Montreal may not have showcased the best of North American independent cinema, but the festival continues to feature intriguing European films that often slip through the cracks of commercial distribution in an environment where even the arthouse circuit requires ‘blockbusters.’ Nanni Moretti’s Aprile, for example, does not yet have a U.S. distributor, but this follow-up to the Italian cine-diarist’s Caro Diario was a quintessentially worthy – if ‘small’ – Montreal gem. Of course, viewers who found Moretti’s previous films cloyingly narcissistic will not find anything to change their minds in Aprile. But for those who are charmed rather than alienated by the Italian comic’s distinctive blend of Eurocommunist zeal and personal angst, this latest foray will not prove disappointing. Moretti is one of the few directors who possesses the sheer audacity to intersperse a parodic musical about a Trotskyist pastry chef with autobiographical ruminations detailing his son’s birth and childhood and a facetious account of Silvio Berlusconi’s rise and fall.
Ildiko Enyedi’s Tamas & Juli, a considerably more somber and lyrical film, also demonstrated the value of a festival that traditionally values unobtrusive intelligence rather than flashy pyrotechnics. Enyedi’s modest film is the cinematic equivalent of a novella and its sixty-minute running time will probably limit this spare parable’s chances for theatrical distribution. Nevertheless, this beautifully shot elegy for a doomed romance is significant for both its debt to the vibrant traditions of Hungarian cinema (Enyedi’s luminous visual style is reminiscent of Marta Meszaros) and Enyedi’s ironic insight that postcommunist millennial gloom is oddly similar to the bittersweet despondency that Eastern Europeans experienced during the Cold War.
Several European films, particularly typically quirky offerings by Raoul Ruiz, Jacques Doillon, and Francois Ozon were far less topical if equally worthwhile. Even more convoluted and playful than his usual work, Ruiz’s Shattered Image is blessed with dazzling photography by Robby Muller and a dizzying array of narrative red herrings. A tongue-in-cheek meditation on mortality and sexual passion, Shattered Image. is also an elaborate parody of star Annie Parillaud’s enormously successful thriller, La Femme Nikita. Doillon’s Trop (Peu) D’Amour is less intransigently opaque, although this impeccably acted tale of romantic obsession and the demands of art is far from predictable. A curious but engrossing blend of farce and overheated melodrama, Doillon self-consciously evokes Pasolini’s Teorema as he explores the bizarre behavior of a young woman who ingratiates herself with a film director and his family. A wily schemer who attempts to seduce every man and woman in her purview, the persistent antiheroine is ultimately both charming and repellent. Curiously enough, Ozon’s Sitcom was also creepily reminiscent of Teorema, although this extended attack on middle-class mores was more long-winded than his previous shocker, the shorter and far more powerful, See the Sea. Sitcom, a fairly schematic allegory concerning a malevolent rat which inspires a prim bourgeois family to gradually lose their inhibitions, was a disappointingly arid attack on propriety which lacked the bite of Pasolini and Bunuel’s similarly antibourgeois fables.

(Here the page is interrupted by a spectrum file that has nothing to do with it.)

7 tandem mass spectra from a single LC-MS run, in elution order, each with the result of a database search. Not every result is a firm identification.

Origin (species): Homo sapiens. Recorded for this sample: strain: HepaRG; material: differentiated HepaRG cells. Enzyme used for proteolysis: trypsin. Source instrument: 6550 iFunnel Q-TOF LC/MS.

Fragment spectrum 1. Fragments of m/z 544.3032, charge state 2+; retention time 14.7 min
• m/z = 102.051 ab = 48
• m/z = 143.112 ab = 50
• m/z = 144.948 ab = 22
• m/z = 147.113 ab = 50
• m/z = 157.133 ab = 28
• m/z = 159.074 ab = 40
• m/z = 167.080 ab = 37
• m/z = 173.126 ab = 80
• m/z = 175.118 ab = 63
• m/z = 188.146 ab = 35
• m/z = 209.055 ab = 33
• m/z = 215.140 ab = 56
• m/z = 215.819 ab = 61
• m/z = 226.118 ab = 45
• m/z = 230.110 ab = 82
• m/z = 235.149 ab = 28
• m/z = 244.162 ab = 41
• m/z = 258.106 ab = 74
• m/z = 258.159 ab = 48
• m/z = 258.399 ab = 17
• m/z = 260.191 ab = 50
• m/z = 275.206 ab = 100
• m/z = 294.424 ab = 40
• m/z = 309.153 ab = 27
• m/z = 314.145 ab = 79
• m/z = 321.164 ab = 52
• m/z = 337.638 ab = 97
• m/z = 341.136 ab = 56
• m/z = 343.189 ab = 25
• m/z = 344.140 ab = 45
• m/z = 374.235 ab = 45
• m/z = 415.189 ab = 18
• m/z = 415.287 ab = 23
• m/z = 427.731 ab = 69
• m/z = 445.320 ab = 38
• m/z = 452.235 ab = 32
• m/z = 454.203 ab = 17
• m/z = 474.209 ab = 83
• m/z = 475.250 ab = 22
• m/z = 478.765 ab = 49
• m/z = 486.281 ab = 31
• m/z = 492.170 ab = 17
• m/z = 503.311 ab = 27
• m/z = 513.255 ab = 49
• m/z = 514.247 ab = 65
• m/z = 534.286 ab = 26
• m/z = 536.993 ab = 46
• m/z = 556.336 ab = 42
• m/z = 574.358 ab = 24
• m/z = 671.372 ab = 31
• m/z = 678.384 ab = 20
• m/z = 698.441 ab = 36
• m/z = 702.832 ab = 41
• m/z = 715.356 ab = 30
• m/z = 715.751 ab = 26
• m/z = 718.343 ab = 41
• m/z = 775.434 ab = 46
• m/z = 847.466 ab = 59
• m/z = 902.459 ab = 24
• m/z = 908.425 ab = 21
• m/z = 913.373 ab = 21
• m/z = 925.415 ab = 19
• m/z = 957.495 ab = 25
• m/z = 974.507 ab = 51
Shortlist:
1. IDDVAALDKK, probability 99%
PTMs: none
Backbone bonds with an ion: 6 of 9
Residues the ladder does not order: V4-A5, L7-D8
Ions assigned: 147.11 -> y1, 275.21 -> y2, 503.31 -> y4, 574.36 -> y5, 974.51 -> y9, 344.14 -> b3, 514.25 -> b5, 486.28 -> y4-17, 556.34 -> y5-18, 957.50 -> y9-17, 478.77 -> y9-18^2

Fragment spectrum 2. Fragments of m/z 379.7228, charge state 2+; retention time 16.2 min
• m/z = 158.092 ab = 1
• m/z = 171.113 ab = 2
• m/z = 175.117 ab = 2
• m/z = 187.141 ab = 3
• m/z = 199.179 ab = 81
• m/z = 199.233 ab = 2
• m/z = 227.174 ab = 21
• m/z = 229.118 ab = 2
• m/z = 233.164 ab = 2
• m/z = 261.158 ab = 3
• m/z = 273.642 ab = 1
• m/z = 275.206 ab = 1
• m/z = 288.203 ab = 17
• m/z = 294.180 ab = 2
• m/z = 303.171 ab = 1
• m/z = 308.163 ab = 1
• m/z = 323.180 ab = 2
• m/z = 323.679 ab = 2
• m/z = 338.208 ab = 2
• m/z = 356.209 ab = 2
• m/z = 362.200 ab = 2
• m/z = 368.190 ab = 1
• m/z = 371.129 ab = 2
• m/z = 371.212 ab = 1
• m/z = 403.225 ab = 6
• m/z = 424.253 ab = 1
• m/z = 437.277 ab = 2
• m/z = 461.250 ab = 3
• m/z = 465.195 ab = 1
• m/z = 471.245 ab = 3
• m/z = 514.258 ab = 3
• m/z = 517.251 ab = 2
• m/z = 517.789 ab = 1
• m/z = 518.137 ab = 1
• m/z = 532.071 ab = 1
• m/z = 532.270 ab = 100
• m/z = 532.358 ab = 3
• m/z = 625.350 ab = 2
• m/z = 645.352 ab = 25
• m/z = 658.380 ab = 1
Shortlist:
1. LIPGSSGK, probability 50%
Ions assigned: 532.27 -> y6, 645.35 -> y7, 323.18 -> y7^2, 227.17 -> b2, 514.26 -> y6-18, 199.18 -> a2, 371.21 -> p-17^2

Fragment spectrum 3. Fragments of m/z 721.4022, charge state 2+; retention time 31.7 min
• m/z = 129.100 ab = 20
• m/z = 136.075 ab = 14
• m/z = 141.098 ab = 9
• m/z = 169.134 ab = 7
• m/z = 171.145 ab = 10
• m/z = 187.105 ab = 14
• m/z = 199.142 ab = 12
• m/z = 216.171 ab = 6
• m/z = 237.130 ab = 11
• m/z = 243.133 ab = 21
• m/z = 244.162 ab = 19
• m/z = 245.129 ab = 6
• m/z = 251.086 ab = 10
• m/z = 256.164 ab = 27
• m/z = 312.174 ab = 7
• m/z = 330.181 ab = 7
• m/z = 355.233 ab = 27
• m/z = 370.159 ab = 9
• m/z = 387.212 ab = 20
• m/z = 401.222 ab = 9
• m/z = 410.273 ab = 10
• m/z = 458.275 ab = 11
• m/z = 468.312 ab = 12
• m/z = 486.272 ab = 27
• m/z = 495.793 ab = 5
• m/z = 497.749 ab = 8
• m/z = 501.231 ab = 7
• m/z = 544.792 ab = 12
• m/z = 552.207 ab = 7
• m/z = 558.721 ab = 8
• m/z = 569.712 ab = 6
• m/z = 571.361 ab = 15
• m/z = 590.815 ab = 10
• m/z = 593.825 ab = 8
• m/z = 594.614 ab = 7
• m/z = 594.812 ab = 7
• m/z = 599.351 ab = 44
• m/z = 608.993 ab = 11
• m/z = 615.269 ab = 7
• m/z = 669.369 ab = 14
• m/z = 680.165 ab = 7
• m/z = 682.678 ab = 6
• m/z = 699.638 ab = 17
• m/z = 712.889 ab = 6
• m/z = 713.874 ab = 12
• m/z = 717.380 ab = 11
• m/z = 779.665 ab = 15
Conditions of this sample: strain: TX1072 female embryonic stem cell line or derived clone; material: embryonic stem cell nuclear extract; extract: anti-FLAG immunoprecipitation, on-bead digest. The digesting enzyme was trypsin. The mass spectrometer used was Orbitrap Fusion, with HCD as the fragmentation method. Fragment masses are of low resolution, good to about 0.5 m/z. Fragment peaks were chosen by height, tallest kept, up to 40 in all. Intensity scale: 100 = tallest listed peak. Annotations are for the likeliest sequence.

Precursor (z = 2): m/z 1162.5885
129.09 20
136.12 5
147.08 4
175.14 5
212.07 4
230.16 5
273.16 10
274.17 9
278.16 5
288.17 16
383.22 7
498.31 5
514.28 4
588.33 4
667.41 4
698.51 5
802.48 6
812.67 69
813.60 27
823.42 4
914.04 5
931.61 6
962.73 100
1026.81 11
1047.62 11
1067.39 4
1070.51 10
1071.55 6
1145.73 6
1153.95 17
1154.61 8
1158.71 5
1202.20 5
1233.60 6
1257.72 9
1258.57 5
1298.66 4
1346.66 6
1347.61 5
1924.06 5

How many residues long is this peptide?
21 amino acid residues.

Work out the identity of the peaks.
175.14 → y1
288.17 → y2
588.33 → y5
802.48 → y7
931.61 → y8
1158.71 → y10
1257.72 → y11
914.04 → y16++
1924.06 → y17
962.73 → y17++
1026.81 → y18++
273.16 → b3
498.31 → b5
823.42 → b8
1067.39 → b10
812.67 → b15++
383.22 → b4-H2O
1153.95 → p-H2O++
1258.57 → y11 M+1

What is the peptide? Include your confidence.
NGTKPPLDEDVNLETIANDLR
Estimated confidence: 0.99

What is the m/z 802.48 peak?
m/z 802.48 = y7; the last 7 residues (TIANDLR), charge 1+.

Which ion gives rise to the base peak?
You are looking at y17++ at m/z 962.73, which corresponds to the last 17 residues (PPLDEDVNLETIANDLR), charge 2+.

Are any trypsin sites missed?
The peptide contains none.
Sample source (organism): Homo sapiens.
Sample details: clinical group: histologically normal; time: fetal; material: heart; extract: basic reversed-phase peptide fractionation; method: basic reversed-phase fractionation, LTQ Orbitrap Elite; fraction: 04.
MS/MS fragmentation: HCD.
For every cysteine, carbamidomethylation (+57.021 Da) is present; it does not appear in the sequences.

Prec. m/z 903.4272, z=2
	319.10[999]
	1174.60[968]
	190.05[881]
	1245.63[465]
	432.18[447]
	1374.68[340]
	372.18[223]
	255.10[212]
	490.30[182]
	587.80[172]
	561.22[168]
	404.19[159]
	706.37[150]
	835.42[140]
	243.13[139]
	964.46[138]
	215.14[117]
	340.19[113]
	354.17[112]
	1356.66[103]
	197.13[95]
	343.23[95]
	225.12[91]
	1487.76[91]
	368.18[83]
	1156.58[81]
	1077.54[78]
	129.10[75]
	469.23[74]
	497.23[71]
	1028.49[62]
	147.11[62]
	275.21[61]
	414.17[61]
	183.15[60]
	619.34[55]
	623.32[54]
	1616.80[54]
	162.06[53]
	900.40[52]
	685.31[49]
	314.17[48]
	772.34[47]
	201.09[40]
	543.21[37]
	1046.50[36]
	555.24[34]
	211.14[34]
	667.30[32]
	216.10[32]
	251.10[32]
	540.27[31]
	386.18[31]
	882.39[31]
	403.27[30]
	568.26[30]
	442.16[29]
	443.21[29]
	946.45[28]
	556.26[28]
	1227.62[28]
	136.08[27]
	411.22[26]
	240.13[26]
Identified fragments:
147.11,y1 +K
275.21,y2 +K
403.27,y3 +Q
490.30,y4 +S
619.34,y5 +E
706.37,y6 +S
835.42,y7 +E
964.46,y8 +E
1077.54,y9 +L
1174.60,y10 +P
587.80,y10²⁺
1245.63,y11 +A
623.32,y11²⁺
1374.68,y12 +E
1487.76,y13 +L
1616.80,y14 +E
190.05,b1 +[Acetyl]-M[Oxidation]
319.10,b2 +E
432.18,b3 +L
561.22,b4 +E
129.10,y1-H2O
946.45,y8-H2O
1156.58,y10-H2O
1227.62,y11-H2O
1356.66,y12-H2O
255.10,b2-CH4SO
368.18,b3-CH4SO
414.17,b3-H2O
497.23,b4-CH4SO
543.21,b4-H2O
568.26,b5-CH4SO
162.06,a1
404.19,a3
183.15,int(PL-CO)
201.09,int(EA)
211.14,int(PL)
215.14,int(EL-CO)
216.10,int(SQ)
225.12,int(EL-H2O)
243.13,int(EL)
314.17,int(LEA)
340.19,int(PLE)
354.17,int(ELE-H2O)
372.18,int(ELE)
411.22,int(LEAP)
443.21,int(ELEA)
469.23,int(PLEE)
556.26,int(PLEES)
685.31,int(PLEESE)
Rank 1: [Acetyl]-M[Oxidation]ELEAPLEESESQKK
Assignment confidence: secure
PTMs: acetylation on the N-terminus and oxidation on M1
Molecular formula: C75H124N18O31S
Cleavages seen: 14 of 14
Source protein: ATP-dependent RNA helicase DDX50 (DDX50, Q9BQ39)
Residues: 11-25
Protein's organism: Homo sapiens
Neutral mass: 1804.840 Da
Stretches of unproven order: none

Despite Montreal’s unsurprising fondness for French cinema, the festival is probably most valuable for providing filmgoers an opportunity to view films from less touted film industries. A fine example of this enthusiasm for films other festivals would deem too esoteric was the Latvian film The Shoe by a director making her feature debut, Laila Pakalnina. Pakalnina’s gently satiric look at Cold War tensions was little more than a wry anecdote, but was nonetheless distinguished by her remarkable talent for visual composition and an ironic mode of storytelling. The Shoe’s leisurely humor is deceptively innocuous, since Pakalnina seems to imply that border disputes between the Soviet Union and its neighbors in the Fifties were mere precursors of nationalist tremors which continue to bedevil a post-Cold War world.
A similar desire to depict the past without either rancor or nostalgia was evident in South Korea’s Spring in My Hometown, novice director Lee Kwangmo’s evocation of the Korean War in which both indigenous racketeers and the supposed foreign ally, the United States, are tainted with corruption and bad faith. Kwangmo’s languid, long takes and sumptuous widescreen compositions are occasionally a bit too reminiscent of Hou-Hsiao Hsien for comfort, although it was difficult not to admire the film’s determination to explore delicate historical issues without heavy-handed sermonizing.
If Montreal continues to focus on unflashy but rewarding films like The Shoe and Spring in My Hometown, its reputation as a genuinely world film festival will remain unassailable.